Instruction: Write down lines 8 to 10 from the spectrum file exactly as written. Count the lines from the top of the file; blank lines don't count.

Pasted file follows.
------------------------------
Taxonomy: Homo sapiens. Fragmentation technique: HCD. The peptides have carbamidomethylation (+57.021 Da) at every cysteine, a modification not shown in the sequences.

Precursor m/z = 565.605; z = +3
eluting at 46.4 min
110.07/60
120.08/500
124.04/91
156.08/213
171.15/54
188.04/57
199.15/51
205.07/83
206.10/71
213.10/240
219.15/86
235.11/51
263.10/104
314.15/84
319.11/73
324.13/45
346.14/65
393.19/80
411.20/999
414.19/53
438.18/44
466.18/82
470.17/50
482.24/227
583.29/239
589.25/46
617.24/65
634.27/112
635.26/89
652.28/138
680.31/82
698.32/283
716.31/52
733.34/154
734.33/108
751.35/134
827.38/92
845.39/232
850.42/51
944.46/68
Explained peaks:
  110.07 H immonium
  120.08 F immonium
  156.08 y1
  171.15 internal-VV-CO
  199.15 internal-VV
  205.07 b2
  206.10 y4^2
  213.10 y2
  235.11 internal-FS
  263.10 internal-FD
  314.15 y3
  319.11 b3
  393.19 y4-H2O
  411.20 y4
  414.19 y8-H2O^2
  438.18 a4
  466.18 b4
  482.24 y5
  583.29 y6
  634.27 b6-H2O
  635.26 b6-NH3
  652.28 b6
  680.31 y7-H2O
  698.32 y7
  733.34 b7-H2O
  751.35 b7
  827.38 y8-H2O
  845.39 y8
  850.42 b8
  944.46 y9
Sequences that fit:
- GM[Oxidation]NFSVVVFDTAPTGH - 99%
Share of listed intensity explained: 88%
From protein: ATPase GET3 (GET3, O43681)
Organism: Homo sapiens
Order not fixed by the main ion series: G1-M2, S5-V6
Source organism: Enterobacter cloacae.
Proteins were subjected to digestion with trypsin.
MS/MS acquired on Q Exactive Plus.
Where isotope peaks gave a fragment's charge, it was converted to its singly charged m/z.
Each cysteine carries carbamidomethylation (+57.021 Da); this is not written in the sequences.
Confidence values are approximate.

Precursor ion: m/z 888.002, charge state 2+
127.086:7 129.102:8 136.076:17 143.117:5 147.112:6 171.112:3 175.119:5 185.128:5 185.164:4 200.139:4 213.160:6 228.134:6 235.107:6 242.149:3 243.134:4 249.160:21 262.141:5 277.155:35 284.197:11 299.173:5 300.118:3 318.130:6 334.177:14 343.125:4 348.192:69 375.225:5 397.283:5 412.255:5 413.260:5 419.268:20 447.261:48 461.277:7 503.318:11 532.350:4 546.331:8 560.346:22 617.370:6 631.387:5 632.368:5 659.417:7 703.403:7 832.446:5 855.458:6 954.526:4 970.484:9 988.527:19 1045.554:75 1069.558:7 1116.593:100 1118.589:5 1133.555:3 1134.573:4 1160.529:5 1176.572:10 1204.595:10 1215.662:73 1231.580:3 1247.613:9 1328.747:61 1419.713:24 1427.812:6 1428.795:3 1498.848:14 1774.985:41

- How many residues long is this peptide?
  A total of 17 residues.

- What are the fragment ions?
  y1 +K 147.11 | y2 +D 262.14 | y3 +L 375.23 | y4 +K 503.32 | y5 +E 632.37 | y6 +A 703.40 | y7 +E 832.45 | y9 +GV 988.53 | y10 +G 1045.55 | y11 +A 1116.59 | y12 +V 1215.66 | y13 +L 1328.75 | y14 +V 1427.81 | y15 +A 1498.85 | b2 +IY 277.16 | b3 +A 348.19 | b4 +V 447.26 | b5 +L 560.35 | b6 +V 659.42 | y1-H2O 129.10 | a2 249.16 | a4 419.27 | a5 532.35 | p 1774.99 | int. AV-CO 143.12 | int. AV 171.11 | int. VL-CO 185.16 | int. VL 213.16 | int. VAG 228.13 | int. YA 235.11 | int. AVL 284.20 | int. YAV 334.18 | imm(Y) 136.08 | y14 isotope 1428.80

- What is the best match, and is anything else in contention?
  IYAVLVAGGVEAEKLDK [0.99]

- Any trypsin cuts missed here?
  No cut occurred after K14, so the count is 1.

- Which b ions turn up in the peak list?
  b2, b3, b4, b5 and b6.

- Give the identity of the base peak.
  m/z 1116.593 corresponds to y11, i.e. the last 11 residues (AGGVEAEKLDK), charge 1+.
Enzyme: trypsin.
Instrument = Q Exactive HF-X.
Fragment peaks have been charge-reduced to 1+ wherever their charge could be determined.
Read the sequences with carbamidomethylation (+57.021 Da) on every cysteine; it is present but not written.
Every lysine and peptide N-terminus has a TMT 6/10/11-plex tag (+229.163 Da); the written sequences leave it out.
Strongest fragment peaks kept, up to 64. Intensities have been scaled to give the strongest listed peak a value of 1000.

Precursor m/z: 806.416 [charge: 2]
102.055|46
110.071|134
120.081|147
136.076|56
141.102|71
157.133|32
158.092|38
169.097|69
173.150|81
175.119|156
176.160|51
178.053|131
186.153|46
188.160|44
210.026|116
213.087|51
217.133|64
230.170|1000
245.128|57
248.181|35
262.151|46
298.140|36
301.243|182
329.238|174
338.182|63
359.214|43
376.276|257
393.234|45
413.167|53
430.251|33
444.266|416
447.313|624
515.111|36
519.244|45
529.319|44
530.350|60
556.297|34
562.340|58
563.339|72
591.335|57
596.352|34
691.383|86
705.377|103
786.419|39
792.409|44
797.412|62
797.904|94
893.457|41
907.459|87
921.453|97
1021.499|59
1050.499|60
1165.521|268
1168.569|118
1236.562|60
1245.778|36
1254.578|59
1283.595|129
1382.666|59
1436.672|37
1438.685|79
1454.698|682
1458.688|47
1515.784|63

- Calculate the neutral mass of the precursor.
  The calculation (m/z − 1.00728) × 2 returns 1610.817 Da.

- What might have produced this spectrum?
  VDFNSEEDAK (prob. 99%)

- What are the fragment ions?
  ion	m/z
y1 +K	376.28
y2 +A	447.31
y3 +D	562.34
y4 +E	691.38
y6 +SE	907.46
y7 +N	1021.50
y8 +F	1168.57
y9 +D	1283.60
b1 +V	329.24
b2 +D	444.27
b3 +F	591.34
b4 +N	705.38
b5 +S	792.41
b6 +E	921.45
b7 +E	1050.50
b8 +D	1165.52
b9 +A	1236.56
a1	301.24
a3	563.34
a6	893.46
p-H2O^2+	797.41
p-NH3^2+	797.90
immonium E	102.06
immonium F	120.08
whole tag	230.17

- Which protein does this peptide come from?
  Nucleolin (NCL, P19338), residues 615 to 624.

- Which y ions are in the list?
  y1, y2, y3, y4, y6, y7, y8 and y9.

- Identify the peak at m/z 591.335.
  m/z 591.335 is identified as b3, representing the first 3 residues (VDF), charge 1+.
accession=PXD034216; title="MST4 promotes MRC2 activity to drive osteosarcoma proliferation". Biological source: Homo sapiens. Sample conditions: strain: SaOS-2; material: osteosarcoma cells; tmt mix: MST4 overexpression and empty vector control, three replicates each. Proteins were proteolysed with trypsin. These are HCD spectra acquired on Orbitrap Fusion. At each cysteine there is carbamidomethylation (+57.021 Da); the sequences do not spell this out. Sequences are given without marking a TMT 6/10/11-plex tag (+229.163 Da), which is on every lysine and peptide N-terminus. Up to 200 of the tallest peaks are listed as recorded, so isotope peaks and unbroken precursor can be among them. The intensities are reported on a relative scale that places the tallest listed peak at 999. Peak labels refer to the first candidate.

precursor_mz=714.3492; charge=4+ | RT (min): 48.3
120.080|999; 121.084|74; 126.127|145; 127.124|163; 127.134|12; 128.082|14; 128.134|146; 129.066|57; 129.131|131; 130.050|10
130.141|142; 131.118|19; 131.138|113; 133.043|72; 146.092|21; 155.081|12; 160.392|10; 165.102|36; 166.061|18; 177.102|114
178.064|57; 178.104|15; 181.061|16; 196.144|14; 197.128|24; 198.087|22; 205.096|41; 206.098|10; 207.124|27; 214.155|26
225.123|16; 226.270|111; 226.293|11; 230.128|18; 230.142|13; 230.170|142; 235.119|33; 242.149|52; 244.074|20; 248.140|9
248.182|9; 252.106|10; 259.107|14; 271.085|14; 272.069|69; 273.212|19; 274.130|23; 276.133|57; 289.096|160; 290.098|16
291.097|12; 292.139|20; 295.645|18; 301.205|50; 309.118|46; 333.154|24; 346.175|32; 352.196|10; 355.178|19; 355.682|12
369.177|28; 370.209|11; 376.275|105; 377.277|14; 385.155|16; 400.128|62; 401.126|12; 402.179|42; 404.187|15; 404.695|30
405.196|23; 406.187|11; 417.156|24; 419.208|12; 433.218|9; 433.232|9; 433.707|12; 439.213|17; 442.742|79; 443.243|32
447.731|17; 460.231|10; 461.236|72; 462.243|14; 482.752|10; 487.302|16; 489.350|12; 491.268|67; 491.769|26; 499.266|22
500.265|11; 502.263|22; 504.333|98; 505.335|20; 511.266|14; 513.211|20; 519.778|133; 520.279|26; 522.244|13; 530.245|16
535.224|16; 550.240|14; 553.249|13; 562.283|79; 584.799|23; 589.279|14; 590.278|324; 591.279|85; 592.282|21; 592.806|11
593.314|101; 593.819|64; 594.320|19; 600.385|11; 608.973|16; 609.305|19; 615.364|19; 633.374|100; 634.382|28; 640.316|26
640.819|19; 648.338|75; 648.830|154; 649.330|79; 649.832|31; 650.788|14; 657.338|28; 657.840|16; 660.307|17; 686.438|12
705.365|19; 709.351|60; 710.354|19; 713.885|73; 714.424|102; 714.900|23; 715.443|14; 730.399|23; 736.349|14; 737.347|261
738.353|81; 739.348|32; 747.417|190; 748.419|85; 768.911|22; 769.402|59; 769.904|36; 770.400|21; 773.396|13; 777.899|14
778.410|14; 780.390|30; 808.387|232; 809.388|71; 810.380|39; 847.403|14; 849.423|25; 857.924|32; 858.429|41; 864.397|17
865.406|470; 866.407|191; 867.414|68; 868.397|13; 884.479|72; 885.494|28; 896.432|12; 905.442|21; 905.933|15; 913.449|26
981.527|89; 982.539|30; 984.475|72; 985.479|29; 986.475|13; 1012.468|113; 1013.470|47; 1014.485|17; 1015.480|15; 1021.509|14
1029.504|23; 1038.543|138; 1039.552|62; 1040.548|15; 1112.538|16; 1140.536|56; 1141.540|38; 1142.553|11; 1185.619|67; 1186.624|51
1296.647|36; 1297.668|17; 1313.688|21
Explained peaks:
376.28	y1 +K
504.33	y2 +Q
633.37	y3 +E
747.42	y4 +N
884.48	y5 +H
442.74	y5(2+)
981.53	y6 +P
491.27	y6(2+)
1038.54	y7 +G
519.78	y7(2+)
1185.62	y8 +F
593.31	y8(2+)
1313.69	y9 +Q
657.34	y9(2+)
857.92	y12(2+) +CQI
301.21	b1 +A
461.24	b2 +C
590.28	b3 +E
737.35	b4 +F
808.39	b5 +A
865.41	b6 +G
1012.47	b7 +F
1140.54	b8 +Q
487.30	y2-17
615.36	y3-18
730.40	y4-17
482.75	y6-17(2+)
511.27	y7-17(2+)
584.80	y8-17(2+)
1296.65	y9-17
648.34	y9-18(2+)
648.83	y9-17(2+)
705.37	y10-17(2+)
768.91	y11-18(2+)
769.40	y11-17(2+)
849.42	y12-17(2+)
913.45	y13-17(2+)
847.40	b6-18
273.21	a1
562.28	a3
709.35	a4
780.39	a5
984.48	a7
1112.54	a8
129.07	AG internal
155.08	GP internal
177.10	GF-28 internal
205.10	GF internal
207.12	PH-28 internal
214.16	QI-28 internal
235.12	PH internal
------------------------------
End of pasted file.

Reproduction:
171.15/54
188.04/57
199.15/51